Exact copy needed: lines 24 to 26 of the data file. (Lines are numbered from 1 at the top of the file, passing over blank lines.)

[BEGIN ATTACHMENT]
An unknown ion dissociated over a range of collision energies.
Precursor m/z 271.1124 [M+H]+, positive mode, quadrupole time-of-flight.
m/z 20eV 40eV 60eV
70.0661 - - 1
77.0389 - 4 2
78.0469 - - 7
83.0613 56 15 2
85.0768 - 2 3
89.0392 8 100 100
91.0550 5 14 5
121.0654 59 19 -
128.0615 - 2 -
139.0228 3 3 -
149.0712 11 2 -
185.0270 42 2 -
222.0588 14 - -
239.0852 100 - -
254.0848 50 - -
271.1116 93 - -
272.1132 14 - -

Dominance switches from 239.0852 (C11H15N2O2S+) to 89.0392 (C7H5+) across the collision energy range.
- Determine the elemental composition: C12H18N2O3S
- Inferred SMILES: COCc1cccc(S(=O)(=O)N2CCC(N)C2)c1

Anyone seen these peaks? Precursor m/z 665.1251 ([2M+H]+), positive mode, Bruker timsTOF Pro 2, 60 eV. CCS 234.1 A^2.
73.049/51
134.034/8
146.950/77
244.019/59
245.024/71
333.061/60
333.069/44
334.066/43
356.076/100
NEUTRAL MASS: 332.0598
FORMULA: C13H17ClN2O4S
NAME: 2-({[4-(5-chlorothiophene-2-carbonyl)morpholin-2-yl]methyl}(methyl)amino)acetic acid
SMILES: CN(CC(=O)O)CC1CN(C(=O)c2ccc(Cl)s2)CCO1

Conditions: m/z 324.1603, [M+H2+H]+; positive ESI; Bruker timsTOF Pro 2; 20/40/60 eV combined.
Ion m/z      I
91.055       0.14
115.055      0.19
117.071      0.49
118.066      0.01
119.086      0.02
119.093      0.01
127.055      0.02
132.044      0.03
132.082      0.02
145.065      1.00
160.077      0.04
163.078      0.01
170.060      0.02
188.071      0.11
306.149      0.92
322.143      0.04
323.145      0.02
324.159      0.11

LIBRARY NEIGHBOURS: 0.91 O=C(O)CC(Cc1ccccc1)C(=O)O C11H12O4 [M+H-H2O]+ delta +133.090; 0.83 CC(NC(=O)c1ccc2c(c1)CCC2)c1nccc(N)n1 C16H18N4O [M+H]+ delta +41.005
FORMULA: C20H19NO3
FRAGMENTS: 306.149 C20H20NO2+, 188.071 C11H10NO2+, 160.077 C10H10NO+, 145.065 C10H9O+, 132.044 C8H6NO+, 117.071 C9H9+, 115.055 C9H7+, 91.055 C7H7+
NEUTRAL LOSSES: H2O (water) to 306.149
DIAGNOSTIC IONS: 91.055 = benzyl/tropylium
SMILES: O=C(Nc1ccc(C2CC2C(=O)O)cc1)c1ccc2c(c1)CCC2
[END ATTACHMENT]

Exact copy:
Anyone seen these peaks? Precursor m/z 665.1251 ([2M+H]+), positive mode, Bruker timsTOF Pro 2, 60 eV. CCS 234.1 A^2.
73.049/51
134.034/8